Multiple choice Featured

8:00pm EDT June 25, 2009

If you are toiling over what to do about training, you’re not alone.

Tuition reimbursement and continuing education look good on paper and are great recruitment and retention tools, but, as businesses are finding out, in today’s economy, those types of programs could also look more like a dispensable employee perk than a business necessity.

While academics will tell you it’s a mistake to cut training from the budget, those closest to financial reality will suggest trimming the fat and adopting a leaner training strategy that ties education to the company’s immediate needs. For most businesses, this means doing away with the nice-to-have training and focusing on the must-haves that affect the bottom line today.

“You only drive productivity through people,” says Harold C. Taber Jr., director, MBA Mentor Program, Crowell School of Business, Biola University. “The people are the greatest asset, and they help companies compete in the marketplace. To compete as robustly as possible, you must offer benefits. There are no laws that say companies have to provide health care coverage. It is a benefit, and the same goes for education, but education will help the company grow and evolve. There’s always a good ROI on education because the employee will come back with better ideas and ways to do things.”

Keep in mind that the usefulness of what is learned today doesn’t last as long as it once did. Technology’s rapid evolution makes knowledge obsolete when it isn’t built on. Still, the average number of formal training hours has dropped from 25 hours per learner in 2007 to 17.2 hours in 2008, according to Bersin & Associates’ 2009 Corporate Learning Factbook. The report reflects an 11 percent reduction in corporate training spending and claims a trend shift in the types of education that businesses are pursuing.


Goal setting

Training that educates employees on ways to increase revenue or decrease expenses or that improves relationships with customers is a business necessity and has a place in your training regimen.

Determine what your company needs to work on and what areas you need to continue to grow in as well as the basics to keep up with the competition.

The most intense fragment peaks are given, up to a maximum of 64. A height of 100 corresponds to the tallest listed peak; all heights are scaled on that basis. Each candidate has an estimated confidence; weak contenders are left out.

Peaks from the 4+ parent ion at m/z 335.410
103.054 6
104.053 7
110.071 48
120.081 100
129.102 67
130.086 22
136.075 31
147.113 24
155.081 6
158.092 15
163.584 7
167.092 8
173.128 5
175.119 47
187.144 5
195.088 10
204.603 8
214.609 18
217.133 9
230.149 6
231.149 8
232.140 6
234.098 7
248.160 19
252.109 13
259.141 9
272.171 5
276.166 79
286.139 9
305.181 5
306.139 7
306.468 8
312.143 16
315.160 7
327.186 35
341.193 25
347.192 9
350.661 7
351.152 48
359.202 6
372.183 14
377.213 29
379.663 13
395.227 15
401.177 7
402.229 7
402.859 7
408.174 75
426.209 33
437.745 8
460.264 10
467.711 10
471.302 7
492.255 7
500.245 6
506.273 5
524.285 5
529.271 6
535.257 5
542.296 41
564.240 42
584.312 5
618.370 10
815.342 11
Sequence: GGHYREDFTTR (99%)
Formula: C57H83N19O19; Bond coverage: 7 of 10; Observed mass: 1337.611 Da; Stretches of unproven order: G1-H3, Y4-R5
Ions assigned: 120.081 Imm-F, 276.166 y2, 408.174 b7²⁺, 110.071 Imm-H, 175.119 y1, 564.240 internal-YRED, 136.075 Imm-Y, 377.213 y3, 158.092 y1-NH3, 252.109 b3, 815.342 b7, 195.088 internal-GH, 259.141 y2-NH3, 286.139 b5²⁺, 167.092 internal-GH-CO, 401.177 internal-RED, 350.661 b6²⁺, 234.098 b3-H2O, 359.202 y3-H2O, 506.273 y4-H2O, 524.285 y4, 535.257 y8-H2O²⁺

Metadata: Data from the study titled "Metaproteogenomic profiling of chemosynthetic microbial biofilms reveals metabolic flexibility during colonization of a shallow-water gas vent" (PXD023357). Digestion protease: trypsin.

“Companies should focus on continuing education activities that will help their employees to do their job or the additional responsibilities better,” says Karla Wiseman Bright, executive director, office of executive education, University of Southern California, Marshall School of Business. “For some employees, this might be technical skill training, but for other employees, this might be more soft skills, such as leading in tough times, building effective teams or communicating the tough message.”

Considering who will be receiving the training is an important step. Being wise about your budget means training those who are in a position to benefit the company most instead of offering a la carte training to whoever is willing to trade a few hours of work for classroom duty.

“During tough economic times, a lot of companies are turning to smaller or shorter programs,” Wiseman Bright says. “They should choose the most important objective they need to accomplish and develop or work with a partner college or university to develop a program that will meet that objective. Most importantly, it needs to be something that people can use immediately.”

Considering the type of education you need has equal importance to the way the education is delivered. While some companies find online courses give employers the best return on investment while saving on travel and driving time, others find in-house courses or a classroom setting to be the best delivery method for employees.


Choosing a trainer